THE government faces another international arbitration
claim, this time stemming from
the delayed implementation of
fare adjustments for the Light
Rail Transit Line 1 (LRT-1).
Analysts said investors
might sour on public-private
partnership (PPP) projects in the
Philippines after seeing the government fail to implement the
automatic fare adjustment under the contract entered by Light
Rail Manila Corp. (LRMC).
This shows that the government “doesn’t play fairly,”
transport expert Rene S. Santiago said.
“Message to investors is
don’t get enmeshed with PPP
(projects) of the Philippines,”
Terry L. Ridon, convenor
of public policy thinktank Infrawatch PH, said that automatic
fare adjustment was one of the
features of PPP projects under
the Aquino administration.
“While this has been met
with resistance by the public, it
has been included as a PPP feature to entice the private sector to
invest in public services.”
Ridon also noted that while
this favors the public, it affects
the PPP entity’s financial projections since investments in
public services were under the
premise that they can implement fare increases.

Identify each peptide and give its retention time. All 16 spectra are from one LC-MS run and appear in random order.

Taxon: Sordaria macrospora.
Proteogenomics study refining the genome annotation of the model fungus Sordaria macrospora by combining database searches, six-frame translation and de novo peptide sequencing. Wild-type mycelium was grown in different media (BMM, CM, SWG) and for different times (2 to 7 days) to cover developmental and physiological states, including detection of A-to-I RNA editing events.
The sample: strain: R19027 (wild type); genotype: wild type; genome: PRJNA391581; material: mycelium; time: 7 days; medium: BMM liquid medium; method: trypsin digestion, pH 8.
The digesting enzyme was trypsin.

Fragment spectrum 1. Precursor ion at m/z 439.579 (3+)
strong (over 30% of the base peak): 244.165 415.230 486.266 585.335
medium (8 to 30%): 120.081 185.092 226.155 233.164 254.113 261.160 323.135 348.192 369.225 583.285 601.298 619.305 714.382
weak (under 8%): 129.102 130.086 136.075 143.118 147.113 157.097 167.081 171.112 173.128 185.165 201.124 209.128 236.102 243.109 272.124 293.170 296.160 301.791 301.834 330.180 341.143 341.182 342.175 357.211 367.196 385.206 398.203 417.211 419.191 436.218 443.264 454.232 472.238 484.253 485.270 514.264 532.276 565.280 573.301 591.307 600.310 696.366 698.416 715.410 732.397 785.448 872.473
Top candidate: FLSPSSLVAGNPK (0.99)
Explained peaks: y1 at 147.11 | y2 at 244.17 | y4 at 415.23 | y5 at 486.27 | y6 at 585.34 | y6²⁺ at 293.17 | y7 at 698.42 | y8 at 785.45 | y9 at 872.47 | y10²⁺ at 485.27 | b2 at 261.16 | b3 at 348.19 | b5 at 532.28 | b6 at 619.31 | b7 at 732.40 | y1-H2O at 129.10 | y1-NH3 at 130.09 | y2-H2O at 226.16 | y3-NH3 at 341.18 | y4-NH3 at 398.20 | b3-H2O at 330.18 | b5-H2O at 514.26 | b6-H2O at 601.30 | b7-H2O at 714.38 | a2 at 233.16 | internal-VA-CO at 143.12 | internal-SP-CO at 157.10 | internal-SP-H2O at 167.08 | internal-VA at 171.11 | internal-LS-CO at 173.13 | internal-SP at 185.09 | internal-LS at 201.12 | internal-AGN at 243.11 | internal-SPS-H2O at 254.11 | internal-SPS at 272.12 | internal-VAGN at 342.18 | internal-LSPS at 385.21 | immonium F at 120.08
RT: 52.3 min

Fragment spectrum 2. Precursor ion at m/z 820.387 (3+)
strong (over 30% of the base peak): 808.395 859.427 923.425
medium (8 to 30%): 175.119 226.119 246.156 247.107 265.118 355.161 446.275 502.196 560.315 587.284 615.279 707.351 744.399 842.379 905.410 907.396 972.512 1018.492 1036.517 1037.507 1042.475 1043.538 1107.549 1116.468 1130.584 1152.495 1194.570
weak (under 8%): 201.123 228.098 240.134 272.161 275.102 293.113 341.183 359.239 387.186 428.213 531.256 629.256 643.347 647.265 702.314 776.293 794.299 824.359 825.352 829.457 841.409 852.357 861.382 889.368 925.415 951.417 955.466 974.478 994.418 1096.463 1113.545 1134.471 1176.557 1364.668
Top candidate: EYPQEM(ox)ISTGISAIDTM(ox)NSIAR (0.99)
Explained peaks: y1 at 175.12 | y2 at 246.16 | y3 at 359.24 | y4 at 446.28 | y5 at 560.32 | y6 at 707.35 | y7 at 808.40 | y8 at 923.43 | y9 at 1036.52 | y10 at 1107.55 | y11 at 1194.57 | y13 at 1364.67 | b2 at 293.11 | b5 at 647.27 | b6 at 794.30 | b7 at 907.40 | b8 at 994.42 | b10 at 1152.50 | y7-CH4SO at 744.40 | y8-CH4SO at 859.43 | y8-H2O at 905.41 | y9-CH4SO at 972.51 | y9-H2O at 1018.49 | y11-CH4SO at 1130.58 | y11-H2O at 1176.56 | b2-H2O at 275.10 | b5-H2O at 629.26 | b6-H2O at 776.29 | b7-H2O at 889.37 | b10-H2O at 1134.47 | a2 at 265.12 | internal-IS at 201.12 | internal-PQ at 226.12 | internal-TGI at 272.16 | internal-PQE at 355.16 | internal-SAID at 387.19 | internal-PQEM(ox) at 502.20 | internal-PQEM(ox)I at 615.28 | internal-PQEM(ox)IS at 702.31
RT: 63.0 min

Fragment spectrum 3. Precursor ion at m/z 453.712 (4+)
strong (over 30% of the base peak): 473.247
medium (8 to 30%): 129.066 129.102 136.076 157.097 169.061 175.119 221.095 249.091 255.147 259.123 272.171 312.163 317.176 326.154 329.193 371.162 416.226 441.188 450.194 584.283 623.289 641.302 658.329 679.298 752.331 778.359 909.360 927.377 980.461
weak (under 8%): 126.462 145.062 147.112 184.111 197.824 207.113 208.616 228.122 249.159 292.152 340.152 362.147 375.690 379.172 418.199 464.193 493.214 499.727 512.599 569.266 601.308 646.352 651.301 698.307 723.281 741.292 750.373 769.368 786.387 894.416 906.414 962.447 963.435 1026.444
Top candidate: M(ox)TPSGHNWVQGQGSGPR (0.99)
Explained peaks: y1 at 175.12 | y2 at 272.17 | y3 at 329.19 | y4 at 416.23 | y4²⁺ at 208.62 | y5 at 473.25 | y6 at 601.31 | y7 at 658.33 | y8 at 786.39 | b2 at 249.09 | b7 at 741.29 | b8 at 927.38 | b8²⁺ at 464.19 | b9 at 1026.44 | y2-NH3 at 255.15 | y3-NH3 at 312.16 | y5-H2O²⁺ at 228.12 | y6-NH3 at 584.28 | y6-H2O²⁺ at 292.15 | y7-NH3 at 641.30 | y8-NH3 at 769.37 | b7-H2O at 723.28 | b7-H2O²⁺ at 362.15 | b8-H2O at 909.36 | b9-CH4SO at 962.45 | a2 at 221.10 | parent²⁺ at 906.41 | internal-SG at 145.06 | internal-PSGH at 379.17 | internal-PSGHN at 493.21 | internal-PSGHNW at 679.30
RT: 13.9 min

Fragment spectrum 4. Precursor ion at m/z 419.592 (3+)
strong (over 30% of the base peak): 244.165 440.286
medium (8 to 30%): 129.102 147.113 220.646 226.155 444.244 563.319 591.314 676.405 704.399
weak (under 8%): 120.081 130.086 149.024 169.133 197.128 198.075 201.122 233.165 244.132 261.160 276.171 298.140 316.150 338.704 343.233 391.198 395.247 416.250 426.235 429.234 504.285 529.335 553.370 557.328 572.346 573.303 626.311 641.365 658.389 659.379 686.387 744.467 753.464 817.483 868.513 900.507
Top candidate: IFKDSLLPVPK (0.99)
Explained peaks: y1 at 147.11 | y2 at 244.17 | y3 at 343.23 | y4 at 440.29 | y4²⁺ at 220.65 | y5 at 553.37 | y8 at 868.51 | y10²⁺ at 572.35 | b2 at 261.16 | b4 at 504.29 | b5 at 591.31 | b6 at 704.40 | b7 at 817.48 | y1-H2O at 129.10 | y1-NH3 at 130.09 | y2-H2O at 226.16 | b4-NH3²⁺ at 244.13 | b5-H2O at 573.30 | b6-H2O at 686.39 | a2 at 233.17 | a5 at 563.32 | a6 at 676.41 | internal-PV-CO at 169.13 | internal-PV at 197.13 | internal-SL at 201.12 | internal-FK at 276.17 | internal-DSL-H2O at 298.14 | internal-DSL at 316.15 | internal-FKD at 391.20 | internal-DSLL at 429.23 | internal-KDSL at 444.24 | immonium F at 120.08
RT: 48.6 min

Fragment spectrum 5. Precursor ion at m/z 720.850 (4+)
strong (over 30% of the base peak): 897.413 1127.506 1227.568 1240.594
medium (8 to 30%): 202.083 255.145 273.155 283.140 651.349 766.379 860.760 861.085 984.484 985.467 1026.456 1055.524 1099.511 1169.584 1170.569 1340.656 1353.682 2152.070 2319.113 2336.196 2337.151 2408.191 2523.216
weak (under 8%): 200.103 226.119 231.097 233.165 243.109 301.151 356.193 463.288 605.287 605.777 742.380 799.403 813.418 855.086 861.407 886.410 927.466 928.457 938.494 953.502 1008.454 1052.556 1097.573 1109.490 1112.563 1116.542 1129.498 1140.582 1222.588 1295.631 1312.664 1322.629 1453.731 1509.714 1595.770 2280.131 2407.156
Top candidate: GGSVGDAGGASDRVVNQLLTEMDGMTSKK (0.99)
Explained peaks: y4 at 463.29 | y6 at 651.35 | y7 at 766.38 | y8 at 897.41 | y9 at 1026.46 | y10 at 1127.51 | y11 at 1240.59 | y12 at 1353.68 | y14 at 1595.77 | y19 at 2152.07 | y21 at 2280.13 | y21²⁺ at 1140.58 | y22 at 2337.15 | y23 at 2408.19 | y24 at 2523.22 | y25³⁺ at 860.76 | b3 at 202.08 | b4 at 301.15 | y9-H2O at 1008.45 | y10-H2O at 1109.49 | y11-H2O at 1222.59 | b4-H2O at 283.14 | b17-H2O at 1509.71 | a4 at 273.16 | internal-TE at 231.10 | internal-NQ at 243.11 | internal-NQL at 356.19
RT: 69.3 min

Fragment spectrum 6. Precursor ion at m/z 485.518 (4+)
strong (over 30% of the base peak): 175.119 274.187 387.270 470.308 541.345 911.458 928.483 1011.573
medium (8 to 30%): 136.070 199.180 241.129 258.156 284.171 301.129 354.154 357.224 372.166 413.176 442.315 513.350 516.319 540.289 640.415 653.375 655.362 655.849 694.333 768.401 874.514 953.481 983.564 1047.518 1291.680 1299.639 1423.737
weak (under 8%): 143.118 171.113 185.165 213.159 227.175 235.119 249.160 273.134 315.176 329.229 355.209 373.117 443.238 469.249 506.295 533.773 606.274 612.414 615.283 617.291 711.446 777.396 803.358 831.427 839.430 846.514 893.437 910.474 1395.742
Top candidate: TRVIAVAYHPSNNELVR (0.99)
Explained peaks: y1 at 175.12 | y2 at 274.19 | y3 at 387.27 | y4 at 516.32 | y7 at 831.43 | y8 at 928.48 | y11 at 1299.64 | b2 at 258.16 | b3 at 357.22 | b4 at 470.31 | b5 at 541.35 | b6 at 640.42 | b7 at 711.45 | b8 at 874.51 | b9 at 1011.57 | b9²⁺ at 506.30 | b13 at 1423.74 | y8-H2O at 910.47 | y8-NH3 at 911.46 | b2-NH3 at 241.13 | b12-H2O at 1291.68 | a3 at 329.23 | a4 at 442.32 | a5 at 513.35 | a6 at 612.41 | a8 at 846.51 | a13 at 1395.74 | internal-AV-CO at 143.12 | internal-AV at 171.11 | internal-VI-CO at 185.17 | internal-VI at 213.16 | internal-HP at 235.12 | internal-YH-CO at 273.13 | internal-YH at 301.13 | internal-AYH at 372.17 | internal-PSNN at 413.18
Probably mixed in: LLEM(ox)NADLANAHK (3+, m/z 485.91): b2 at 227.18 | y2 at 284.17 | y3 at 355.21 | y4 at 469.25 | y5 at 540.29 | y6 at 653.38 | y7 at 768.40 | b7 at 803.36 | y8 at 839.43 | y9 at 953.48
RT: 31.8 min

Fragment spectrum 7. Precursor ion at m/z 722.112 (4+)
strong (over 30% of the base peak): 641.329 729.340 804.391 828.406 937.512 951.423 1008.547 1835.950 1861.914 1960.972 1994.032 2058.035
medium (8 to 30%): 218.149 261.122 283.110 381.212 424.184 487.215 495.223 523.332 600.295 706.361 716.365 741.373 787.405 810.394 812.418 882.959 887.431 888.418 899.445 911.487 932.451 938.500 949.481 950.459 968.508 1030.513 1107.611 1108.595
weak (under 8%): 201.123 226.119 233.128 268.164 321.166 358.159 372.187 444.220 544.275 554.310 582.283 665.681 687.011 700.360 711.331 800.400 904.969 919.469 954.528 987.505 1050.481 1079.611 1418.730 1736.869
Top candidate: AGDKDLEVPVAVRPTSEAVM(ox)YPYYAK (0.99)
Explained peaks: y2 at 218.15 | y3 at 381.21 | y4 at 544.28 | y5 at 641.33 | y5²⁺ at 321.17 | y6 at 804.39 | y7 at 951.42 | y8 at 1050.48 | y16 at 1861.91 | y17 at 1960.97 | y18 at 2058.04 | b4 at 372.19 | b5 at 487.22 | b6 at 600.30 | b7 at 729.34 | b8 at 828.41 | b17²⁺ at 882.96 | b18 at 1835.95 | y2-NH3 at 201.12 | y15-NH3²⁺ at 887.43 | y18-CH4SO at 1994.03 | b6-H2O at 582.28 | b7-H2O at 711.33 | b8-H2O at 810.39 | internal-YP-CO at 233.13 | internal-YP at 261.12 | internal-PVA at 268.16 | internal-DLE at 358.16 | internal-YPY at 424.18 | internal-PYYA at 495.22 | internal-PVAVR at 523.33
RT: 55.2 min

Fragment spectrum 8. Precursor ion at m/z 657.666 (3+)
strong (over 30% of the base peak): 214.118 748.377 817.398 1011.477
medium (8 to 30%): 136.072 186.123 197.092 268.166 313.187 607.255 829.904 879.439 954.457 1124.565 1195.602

LRMC, the private operator of LRT-1, seeks to recover
P2.67 billion in compensation
claims and costs resulting from
delays in the fare adjustments
for 2016, 2018, and 2020, Metro Pacific Investments Corp.
(MPIC) said in a May 6 disclosure to the stock exchange.
Ridon said the government
should “renegotiate automatic
fare increase provisions with
its PPP partners and determine
whether it is a provision that
can truly implement instead of
subjecting contracts to arbitration, in order to guide the private sector on how to proceed
with PPPs in the future.”
“But we nonetheless maintain that there should be no automatic fare increases in public
services and utilities, and all
increases should be subject to
public consultation and government approvals.”
Sonny A. Africa, executive
director of think tank Ibon Foundation, said that arbitration cases
are an intrinsic risk whenever the
government privatizes public utilities and goes into big-ticket partnerships with private investors.
The alternative to PPP, Mr.
Africa said, is public financing
through government bonds and
“progressive taxation,” which is
“cheaper than relying on private
financing for for-profit operations.” BUSINESS WORLD